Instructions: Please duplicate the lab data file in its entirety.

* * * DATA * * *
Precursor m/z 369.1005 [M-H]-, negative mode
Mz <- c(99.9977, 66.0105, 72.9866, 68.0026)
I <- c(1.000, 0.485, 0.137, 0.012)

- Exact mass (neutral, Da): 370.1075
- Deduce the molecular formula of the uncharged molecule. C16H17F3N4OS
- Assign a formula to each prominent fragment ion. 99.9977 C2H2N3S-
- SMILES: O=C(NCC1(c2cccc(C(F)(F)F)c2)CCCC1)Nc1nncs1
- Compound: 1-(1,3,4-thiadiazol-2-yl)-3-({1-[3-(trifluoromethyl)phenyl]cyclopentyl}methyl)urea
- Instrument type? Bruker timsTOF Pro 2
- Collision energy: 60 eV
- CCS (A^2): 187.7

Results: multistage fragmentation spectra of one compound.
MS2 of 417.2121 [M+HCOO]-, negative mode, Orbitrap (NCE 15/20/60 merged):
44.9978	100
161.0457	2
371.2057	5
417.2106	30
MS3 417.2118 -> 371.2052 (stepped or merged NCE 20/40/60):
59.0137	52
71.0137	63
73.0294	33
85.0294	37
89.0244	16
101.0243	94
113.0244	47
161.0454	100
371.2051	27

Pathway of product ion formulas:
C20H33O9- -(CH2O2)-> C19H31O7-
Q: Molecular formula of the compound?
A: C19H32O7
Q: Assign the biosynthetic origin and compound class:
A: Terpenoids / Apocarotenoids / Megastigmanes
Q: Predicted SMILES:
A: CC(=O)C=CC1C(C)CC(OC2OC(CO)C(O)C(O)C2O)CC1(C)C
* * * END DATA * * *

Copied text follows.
Precursor m/z 369.1005 [M-H]-, negative mode
Mz <- c(99.9977, 66.0105, 72.9866, 68.0026)
I <- c(1.000, 0.485, 0.137, 0.012)

- Exact mass (neutral, Da): 370.1075
- Deduce the molecular formula of the uncharged molecule. C16H17F3N4OS
- Assign a formula to each prominent fragment ion. 99.9977 C2H2N3S-
- SMILES: O=C(NCC1(c2cccc(C(F)(F)F)c2)CCCC1)Nc1nncs1
- Compound: 1-(1,3,4-thiadiazol-2-yl)-3-({1-[3-(trifluoromethyl)phenyl]cyclopentyl}methyl)urea
- Instrument type? Bruker timsTOF Pro 2
- Collision energy: 60 eV
- CCS (A^2): 187.7

Results: multistage fragmentation spectra of one compound.
MS2 of 417.2121 [M+HCOO]-, negative mode, Orbitrap (NCE 15/20/60 merged):
44.9978	100
161.0457	2
371.2057	5
417.2106	30
MS3 417.2118 -> 371.2052 (stepped or merged NCE 20/40/60):
59.0137	52
71.0137	63
73.0294	33
85.0294	37
89.0244	16
101.0243	94
113.0244	47
161.0454	100
371.2051	27

Pathway of product ion formulas:
C20H33O9- -(CH2O2)-> C19H31O7-
Q: Molecular formula of the compound?
A: C19H32O7
Q: Assign the biosynthetic origin and compound class:
A: Terpenoids / Apocarotenoids / Megastigmanes
Q: Predicted SMILES:
A: CC(=O)C=CC1C(C)CC(OC2OC(CO)C(O)C(O)C2O)CC1(C)C